LIC discounts give investors optionality
One thing that gets forgotten in bull markets is that good investing is primarily about limiting risk. The reality of investing is that participating in the game in a sensible way will deliver excellent results, but take too much risk and you end up out of the game.
That’s why I like to keep my risks as low as possible. And one of the ways I do that is by insisting on hefty discounts on my investments!
Why do LIC discounts exist?
In general, I believe that the listed market is broadly efficient. While opportunities and pricing inefficiencies occasionally occur, in general, the market pricing of most securities is broadly accurate.
LICs, on the other hand, are rarely priced properly in my opinion. And its largely because the vast majority of LIC ownership sits in the hands of retail investors, who in generally are far more fickle and driven by sentiment than institutional investors. LICs are also reasonably small, and trading volumes are low, meaning that inefficiencies may exist simply because it is not an area where institutions can participate.
How do discounts give optionality?
The two paradigms we see in LICs over and over are as follows:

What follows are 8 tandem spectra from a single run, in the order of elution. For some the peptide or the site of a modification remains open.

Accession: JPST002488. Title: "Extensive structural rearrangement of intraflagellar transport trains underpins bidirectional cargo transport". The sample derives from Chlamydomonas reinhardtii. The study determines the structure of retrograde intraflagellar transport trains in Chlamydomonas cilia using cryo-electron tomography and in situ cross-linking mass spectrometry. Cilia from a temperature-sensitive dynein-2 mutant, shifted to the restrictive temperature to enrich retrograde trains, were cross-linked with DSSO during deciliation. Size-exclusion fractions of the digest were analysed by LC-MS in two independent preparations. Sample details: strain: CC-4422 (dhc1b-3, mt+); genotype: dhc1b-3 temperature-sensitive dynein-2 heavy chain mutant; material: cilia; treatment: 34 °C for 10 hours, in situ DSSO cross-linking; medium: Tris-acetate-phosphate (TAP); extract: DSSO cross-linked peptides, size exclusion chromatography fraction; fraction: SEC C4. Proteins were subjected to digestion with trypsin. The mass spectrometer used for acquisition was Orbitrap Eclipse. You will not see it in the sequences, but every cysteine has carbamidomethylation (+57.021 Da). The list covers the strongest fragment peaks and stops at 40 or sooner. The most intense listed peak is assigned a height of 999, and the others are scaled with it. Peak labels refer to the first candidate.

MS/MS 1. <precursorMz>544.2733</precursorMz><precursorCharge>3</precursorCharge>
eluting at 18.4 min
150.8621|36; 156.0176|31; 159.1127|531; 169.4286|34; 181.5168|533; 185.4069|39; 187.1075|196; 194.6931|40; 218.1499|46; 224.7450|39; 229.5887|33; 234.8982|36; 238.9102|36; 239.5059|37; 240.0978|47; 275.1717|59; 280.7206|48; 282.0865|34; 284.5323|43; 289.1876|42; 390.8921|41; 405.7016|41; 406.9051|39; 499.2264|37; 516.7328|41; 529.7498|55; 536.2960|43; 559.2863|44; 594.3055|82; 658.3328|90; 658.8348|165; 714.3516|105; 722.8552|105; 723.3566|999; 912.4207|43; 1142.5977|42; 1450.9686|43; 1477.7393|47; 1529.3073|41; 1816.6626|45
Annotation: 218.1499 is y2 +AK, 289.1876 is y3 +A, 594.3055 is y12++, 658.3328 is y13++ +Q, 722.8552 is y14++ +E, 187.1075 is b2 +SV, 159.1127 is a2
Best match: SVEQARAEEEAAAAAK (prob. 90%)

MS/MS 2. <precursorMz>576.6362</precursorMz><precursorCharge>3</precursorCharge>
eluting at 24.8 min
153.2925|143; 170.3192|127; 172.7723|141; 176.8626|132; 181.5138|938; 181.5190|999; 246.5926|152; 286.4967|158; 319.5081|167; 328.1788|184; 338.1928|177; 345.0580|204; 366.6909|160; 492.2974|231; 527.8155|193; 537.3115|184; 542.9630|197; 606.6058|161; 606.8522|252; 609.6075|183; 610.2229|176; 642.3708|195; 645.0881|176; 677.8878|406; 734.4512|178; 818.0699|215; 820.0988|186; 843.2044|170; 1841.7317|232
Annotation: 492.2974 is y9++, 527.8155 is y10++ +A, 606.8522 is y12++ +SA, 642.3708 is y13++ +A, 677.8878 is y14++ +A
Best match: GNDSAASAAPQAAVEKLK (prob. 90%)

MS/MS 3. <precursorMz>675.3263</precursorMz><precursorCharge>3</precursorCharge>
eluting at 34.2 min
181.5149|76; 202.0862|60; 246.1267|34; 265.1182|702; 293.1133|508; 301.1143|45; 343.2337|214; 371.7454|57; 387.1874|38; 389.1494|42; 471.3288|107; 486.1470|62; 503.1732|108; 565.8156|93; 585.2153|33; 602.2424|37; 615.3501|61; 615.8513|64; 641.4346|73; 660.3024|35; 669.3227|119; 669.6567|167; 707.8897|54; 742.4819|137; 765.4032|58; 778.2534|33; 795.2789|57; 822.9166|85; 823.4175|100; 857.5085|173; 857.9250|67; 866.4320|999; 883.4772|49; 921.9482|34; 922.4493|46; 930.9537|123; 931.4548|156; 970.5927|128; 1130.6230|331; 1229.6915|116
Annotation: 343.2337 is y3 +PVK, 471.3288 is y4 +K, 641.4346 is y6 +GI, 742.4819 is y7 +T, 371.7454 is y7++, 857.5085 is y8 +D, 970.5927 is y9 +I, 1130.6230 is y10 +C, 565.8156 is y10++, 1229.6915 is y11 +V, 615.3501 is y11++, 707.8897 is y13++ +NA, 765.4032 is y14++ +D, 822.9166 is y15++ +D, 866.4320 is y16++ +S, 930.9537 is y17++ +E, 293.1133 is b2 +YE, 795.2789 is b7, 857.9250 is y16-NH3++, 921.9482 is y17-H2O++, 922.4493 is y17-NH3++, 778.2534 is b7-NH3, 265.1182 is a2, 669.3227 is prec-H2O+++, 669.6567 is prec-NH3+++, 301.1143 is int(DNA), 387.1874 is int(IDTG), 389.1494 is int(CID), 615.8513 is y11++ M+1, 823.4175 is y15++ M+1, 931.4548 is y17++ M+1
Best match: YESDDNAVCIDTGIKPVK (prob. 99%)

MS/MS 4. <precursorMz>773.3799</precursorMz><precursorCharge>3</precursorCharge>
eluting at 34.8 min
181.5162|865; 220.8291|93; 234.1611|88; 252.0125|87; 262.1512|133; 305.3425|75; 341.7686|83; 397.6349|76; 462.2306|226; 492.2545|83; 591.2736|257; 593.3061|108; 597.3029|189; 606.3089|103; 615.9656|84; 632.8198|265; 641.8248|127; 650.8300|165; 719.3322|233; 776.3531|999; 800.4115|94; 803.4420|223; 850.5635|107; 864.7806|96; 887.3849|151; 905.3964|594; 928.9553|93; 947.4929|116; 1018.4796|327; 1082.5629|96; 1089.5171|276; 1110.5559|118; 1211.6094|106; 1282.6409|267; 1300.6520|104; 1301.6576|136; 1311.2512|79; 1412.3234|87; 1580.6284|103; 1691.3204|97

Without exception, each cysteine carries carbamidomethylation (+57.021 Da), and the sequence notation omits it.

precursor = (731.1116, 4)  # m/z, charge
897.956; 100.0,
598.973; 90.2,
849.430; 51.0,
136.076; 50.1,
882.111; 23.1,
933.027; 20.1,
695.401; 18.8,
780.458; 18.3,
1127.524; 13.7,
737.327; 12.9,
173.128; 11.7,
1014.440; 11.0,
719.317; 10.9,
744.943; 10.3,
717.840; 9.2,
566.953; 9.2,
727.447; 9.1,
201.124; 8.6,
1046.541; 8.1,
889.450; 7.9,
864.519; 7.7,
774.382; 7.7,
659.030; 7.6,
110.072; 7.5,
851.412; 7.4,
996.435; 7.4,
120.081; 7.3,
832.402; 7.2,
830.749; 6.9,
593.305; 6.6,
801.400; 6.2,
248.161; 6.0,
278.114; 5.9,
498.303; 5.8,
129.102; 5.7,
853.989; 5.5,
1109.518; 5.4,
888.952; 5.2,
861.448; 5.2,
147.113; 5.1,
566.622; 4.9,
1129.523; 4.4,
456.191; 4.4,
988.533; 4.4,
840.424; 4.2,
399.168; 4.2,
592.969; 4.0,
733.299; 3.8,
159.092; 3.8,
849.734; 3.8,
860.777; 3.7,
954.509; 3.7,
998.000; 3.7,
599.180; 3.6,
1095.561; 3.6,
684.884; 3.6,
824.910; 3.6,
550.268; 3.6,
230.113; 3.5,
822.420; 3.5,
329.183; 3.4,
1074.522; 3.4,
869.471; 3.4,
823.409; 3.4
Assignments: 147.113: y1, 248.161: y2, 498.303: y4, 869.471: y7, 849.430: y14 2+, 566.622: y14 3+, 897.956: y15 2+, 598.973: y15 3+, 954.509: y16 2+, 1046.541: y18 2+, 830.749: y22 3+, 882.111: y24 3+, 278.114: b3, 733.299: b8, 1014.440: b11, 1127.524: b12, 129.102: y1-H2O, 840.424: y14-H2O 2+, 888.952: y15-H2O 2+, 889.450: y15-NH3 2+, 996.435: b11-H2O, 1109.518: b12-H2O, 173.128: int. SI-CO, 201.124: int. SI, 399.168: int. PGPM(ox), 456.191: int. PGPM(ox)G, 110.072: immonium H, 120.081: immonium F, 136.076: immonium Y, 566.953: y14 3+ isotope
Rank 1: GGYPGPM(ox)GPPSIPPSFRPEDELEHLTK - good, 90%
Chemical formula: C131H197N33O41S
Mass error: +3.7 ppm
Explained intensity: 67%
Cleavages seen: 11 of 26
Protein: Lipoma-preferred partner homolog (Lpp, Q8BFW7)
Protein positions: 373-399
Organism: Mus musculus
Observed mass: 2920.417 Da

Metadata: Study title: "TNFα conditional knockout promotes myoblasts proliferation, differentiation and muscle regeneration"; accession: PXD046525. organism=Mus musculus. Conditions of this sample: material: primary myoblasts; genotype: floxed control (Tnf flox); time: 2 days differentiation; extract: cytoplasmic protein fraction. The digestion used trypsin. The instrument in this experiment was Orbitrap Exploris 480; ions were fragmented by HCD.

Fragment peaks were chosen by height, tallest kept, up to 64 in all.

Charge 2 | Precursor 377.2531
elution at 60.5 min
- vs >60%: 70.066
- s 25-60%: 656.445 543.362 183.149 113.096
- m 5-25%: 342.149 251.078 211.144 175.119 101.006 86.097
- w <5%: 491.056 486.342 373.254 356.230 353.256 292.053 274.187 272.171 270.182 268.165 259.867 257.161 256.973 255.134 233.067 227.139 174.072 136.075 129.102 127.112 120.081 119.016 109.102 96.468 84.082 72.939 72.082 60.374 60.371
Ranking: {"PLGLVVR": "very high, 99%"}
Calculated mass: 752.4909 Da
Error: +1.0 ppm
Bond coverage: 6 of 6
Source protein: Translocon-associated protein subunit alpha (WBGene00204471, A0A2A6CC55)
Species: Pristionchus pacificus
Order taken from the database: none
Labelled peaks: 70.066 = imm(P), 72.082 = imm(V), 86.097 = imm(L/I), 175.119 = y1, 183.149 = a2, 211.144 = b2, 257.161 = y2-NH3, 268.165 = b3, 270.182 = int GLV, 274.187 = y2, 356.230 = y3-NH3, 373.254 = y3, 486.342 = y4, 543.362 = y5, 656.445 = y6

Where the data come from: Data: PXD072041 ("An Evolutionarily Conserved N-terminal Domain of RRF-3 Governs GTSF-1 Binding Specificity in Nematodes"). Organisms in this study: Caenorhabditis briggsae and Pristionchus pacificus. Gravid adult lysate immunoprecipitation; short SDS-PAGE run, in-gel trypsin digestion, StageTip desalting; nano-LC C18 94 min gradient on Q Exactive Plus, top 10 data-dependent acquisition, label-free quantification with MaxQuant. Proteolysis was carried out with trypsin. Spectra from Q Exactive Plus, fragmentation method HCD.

- A fund underperforms or becomes unfashionable, leading to investor disappointment, leading to a discount. This discount can often further affect investor sentiment, leading to further indiscriminate selling, widening the discount; or
- A fund manager performs well or the strategy becomes increasingly fashionable, leading to the fund trading at a premium. Investors become more positive on the fund, driving the premium up further.
The optionality we want to capture in the market is as follows:
We want to find funds that are trading at discounts to underlying NTA, which have either demonstrated a commitment to removing the discount (via buybacks, etc), have evidence of improving performance (or stabilising performance), or have an upcoming catalyst to reduce or eliminate the discount. Ideally, we want to compound an increasing NTA with a reduction in the discount between the price of the LIC and NTA.
Even if the discount never narrows, a high discount can be beneficial. This is due to the compounding of dividends, with a 3 cent dividend on a 90 cent share price worth more than on the $1 NTA. Compounding this over time leads to benefits for investors.
By buying quality LICs at discounts, we give ourselves two ways to win – the fund can continue to perform well, delivering returns in line with performance, or the discount can close, given a boost to returns.